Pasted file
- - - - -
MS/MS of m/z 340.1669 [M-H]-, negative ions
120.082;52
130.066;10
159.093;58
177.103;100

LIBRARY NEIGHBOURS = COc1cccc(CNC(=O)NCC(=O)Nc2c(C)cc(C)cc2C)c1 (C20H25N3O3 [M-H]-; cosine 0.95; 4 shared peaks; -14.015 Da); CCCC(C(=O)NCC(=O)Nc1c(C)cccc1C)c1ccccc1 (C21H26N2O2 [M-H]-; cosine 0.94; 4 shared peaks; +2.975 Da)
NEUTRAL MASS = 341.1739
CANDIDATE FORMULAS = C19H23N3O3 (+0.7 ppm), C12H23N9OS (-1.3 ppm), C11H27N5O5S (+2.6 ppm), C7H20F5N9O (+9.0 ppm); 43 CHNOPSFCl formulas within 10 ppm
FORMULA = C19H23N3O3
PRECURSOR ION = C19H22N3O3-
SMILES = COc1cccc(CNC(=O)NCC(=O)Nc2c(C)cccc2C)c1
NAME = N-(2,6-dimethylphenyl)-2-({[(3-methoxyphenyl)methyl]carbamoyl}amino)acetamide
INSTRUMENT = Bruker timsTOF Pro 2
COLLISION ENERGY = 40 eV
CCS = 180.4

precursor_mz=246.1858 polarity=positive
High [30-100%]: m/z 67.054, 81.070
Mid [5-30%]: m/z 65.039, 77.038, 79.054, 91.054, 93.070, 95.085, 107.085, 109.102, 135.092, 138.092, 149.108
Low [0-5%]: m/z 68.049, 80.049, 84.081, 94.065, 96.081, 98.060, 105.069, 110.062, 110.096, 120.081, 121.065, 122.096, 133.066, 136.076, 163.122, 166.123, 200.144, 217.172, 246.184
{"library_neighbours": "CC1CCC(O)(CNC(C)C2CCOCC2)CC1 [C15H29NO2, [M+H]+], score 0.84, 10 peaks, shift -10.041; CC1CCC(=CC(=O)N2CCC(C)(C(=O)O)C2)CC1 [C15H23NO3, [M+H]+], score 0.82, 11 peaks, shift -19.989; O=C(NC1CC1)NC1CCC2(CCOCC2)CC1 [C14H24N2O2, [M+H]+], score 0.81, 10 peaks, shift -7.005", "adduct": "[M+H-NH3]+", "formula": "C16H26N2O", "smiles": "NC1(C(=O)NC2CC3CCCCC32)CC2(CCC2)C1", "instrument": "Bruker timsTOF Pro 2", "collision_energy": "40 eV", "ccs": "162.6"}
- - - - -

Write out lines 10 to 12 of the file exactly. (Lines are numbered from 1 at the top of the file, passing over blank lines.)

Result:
PRECURSOR ION = C19H22N3O3-
SMILES = COc1cccc(CNC(=O)NCC(=O)Nc2c(C)cccc2C)c1
NAME = N-(2,6-dimethylphenyl)-2-({[(3-methoxyphenyl)methyl]carbamoyl}amino)acetamide